Future Particle Accelerators

Tomorrow’s plenary sessions at the ICHEP conference are keenly awaited by particle physicists because of the rumoured possibility of some new physics results, but there is another reason for them to get excited. There will also be a lot of discussion about the future of particle accelerators.

The day will open with a talk by Steve Meyers about the progress so far with the commissioning of the LHC. He will also talk about the long-term future in which we could see the LHC upgraded from its current design limit of 14 TeV energy to 31 TeV. There will also be possible improvements in luminosity that could see it producing 200 inverse femtobarns of data each year. Although that talk is tomorrow the slides are already up so you can get an idea of what he is going to say already.  The slide below gives an overview of the plans taken from yesterdays talk “LHC Machine Upgrades” by Roger Bailey.

After the talk by Meyers there will be a some reports of highlights so far from the LHC experiments. That will be followed by an address from Monsieur le Président de la République AKA Nicolaus Sarkozy and then there will be a press conference over the lunchtime break. Hopefully all this will be included in the webcast. It all seems like a lot of fuss to make over a physics conference so we hope this means that there will be some political announcement concerning the future of particle accelerators.

After some more interesting physics talks in the afternoon that will include the much-anticipated “Higgs Searches at the Tevatron” by Ben Kilminster, the day will end with a couple of reports that includes one from the International Committee for Future Accelerators. Sadly they have not yet posted their slides so we can only guess what they have in store for us. 

Luckily there were some talks yesterday about future colliders so we can look at some of those:

The ILC (International Linear Collider) is the most talked about possibility for the next generation of collider. It will be an electron-positron collider like LEP, but unlike LEP it will be a linear design rather than a ring.

The advantage of lepton colliders over hadron colliders is that leptons have no known structure so they give much cleaner results. A high energy electron positron collider would allow detailed measurements to be made of particles discovered at the LHC. The disadvantage is that it is hard to accelerate electrons up to the same energies as protons. because they are much lighter they need to be pushed to higher speeds so that the relativistic gamma factor generates more energy, but at higher velocity they radiate away energy much faster when they are circulated in a circle. For this reason a linear design is mor effective.

In fact the design of a linear collider can incorporate circular and linear features in combination. One possible design for the ILC is like this,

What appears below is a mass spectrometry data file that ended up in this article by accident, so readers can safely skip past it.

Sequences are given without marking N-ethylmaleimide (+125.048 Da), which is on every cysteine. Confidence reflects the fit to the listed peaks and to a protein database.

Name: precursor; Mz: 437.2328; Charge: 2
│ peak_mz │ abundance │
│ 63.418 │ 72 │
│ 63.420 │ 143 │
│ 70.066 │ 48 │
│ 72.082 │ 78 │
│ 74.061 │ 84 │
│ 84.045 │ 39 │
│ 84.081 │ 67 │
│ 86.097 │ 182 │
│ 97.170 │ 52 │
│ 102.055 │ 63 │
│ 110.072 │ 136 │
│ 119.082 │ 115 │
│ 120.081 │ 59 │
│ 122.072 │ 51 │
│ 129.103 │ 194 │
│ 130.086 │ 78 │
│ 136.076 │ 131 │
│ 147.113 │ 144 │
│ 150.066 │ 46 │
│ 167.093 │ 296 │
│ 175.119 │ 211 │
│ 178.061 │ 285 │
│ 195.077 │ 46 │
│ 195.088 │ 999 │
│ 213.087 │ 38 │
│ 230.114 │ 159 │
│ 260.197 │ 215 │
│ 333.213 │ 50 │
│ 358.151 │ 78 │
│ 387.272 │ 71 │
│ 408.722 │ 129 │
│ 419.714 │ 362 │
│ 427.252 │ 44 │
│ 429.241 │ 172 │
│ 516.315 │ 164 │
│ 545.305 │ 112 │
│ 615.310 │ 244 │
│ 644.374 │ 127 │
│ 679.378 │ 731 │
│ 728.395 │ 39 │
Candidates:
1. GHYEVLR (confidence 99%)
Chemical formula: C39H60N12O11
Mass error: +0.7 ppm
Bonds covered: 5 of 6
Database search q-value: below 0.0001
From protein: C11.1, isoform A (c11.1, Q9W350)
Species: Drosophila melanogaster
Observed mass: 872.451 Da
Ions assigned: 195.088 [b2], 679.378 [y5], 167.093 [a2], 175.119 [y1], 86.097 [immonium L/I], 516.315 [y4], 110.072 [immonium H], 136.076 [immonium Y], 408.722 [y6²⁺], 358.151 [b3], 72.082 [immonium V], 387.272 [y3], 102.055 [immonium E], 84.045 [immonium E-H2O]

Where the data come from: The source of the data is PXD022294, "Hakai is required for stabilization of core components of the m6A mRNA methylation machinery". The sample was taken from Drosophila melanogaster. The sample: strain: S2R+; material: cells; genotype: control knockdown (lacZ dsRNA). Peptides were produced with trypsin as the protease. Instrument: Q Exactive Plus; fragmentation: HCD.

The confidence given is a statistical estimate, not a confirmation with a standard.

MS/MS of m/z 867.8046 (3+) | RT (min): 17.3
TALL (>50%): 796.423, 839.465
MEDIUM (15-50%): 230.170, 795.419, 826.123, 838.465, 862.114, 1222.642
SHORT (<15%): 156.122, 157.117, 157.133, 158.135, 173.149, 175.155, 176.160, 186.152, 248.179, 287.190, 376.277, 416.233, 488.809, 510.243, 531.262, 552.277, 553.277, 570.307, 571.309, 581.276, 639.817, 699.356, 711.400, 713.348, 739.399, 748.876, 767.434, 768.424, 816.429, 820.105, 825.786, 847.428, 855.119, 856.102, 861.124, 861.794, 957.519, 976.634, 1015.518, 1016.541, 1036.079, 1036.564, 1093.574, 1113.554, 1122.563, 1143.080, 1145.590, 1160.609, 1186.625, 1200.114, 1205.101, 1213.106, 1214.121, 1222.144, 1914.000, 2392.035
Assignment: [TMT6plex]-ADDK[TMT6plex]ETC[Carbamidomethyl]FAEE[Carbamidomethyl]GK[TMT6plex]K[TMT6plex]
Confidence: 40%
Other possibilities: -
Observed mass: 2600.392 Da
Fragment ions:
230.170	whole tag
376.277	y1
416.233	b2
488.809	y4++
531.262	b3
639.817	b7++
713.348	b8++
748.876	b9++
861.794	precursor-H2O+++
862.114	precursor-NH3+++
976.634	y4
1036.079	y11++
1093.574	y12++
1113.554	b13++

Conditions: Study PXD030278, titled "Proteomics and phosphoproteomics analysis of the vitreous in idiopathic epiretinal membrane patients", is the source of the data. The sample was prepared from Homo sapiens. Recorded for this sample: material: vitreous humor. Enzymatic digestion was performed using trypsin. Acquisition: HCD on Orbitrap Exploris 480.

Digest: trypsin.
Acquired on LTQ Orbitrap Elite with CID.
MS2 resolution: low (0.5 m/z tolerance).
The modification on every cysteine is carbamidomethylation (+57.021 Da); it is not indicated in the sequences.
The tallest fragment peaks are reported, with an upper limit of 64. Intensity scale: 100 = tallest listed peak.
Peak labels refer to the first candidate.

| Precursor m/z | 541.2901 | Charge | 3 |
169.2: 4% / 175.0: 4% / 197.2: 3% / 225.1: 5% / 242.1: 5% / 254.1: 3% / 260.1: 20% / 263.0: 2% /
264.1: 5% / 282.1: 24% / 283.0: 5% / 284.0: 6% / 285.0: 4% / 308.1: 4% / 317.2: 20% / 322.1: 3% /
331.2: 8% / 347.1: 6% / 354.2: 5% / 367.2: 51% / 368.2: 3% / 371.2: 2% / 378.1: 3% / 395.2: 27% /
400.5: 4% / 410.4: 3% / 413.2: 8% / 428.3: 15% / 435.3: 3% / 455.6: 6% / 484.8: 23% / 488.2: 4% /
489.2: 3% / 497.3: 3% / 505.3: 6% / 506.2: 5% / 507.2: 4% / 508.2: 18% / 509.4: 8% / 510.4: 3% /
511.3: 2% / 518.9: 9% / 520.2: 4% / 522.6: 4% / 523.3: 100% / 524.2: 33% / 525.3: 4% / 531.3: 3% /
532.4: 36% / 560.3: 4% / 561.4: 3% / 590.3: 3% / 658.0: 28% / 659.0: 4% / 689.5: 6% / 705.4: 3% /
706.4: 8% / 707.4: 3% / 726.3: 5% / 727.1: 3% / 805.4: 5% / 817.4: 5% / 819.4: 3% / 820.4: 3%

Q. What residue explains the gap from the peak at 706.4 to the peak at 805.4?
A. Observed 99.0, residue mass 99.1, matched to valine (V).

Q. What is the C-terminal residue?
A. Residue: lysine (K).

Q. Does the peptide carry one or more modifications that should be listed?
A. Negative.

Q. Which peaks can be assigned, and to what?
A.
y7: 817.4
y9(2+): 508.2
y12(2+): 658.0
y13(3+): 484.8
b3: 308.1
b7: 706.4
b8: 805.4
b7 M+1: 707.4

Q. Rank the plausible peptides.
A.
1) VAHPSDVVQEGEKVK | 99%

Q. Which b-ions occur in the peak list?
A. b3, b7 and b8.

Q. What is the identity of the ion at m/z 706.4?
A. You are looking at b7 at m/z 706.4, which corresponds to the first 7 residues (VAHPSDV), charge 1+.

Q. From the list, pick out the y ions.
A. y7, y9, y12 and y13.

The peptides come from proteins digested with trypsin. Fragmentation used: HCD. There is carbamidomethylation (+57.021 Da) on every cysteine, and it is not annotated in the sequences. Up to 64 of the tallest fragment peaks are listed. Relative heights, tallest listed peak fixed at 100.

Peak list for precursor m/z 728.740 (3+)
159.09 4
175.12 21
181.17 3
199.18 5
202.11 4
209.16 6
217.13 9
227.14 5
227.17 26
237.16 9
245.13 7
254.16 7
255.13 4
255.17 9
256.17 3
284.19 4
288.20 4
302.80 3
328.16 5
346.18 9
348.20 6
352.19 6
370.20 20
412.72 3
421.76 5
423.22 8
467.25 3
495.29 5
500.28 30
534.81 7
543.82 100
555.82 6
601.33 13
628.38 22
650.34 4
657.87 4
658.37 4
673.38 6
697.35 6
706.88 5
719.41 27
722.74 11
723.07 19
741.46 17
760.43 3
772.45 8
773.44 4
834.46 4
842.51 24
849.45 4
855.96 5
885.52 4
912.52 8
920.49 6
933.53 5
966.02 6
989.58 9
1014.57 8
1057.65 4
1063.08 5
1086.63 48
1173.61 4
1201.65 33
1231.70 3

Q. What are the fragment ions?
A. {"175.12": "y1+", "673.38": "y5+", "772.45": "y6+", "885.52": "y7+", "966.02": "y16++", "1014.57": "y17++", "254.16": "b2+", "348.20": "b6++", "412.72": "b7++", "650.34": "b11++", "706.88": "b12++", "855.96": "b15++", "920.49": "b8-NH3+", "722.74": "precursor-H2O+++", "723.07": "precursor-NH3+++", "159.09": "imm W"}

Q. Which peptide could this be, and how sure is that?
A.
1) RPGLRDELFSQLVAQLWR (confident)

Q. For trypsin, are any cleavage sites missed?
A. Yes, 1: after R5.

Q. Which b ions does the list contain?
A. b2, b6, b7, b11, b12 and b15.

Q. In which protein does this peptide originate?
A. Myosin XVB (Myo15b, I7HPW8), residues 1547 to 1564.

The nominal design now under consideration will provide 500 GeV of centre-of-mass energy. That may seem a bit feeble compared to the energy of the Large Hadron Collider which is 14 times as much, but because leptons are not seen as composite at these energies, more of the energy will go into forming new particles than is normally possible with composite hadrons. Nevertheless, if they pick the ILC design now and then the LHC finds a new 600 GeV particle later this year, it will be a little frustrating.

The alternative is to adopt a more ambitious design for a linear collider known as CLIC (Compact LInear Collider)  which would use normal conducting cavities rather than superconducting cavities. This could allow it to reach energies of 3 TeV. The main issue with CLIC is that its feasibility has not yet been demonstrated. If they are going to make a definitive decision now, it probably wont be CLIC.

There are other alternatives such as the LHeC project which is a compromise that fires electrons at protons. This has some advantages of its own but it does not appear to be a leading contender as yet.

An even more ambitious project that has been studied is a muon collider. Muons are leptons so they have all the advantages of electrons over protons in collision, while also being heavy. The trouble is that muons are unstable with lifetimes of  two microseconds. At relativistic speeds this would be dilated but only to seconds at best. Given that it takes an hour or so to ramp up the energy of protons in the LHC this option does not seem very good. At best a very small number of collisions could be achieved. We will have to hope for the discovery of a more stable charged heavy particle if we want such a radical new approach (and who knows?)

The conclusion is straight forward. The only presently viable option for the next generation of colliders is the ILC. Tomorrow physicists may know more details about what their government sponsors have planned for them.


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